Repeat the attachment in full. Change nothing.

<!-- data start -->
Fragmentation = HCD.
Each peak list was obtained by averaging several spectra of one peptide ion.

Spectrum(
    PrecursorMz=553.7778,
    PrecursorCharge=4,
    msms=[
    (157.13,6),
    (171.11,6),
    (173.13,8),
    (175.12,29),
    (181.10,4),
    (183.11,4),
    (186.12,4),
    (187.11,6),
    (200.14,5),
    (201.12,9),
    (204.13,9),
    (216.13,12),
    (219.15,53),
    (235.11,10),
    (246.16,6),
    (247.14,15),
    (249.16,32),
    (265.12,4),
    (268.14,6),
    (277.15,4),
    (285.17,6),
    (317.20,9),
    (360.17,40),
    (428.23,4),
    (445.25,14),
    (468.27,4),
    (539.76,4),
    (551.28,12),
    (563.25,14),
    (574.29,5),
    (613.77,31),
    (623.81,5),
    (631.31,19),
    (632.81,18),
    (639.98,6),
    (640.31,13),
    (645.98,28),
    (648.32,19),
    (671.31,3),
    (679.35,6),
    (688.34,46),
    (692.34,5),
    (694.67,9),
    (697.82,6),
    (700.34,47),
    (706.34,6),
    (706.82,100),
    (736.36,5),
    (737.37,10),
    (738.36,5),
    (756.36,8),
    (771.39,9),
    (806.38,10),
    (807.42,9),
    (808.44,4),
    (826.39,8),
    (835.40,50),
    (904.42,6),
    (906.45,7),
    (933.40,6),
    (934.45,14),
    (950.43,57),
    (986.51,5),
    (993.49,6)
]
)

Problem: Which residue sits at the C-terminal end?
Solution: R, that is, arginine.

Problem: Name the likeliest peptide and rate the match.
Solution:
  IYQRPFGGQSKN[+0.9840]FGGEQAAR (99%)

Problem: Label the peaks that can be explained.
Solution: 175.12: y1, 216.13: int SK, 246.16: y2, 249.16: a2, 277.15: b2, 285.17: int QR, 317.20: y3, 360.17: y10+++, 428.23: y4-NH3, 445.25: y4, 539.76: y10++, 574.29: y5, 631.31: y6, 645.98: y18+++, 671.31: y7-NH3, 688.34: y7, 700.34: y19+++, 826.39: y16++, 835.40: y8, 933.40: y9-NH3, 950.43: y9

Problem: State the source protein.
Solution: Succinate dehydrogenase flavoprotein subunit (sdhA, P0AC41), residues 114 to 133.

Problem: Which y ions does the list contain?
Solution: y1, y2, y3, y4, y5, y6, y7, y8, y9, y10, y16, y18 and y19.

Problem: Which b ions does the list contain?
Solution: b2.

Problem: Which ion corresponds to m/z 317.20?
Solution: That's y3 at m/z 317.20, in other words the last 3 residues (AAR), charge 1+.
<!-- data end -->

Fragmentation = HCD.
Each peak list was obtained by averaging several spectra of one peptide ion.

Spectrum(
    PrecursorMz=553.7778,
    PrecursorCharge=4,
    msms=[
    (157.13,6),
    (171.11,6),
    (173.13,8),
    (175.12,29),
    (181.10,4),
    (183.11,4),
    (186.12,4),
    (187.11,6),
    (200.14,5),
    (201.12,9),
    (204.13,9),
    (216.13,12),
    (219.15,53),
    (235.11,10),
    (246.16,6),
    (247.14,15),
    (249.16,32),
    (265.12,4),
    (268.14,6),
    (277.15,4),
    (285.17,6),
    (317.20,9),
    (360.17,40),
    (428.23,4),
    (445.25,14),
    (468.27,4),
    (539.76,4),
    (551.28,12),
    (563.25,14),
    (574.29,5),
    (613.77,31),
    (623.81,5),
    (631.31,19),
    (632.81,18),
    (639.98,6),
    (640.31,13),
    (645.98,28),
    (648.32,19),
    (671.31,3),
    (679.35,6),
    (688.34,46),
    (692.34,5),
    (694.67,9),
    (697.82,6),
    (700.34,47),
    (706.34,6),
    (706.82,100),
    (736.36,5),
    (737.37,10),
    (738.36,5),
    (756.36,8),
    (771.39,9),
    (806.38,10),
    (807.42,9),
    (808.44,4),
    (826.39,8),
    (835.40,50),
    (904.42,6),
    (906.45,7),
    (933.40,6),
    (934.45,14),
    (950.43,57),
    (986.51,5),
    (993.49,6)
]
)

Problem: Which residue sits at the C-terminal end?
Solution: R, that is, arginine.

Problem: Name the likeliest peptide and rate the match.
Solution:
  IYQRPFGGQSKN[+0.9840]FGGEQAAR (99%)

Problem: Label the peaks that can be explained.
Solution: 175.12: y1, 216.13: int SK, 246.16: y2, 249.16: a2, 277.15: b2, 285.17: int QR, 317.20: y3, 360.17: y10+++, 428.23: y4-NH3, 445.25: y4, 539.76: y10++, 574.29: y5, 631.31: y6, 645.98: y18+++, 671.31: y7-NH3, 688.34: y7, 700.34: y19+++, 826.39: y16++, 835.40: y8, 933.40: y9-NH3, 950.43: y9

Problem: State the source protein.
Solution: Succinate dehydrogenase flavoprotein subunit (sdhA, P0AC41), residues 114 to 133.

Problem: Which y ions does the list contain?
Solution: y1, y2, y3, y4, y5, y6, y7, y8, y9, y10, y16, y18 and y19.

Problem: Which b ions does the list contain?
Solution: b2.

Problem: Which ion corresponds to m/z 317.20?
Solution: That's y3 at m/z 317.20, in other words the last 3 residues (AAR), charge 1+.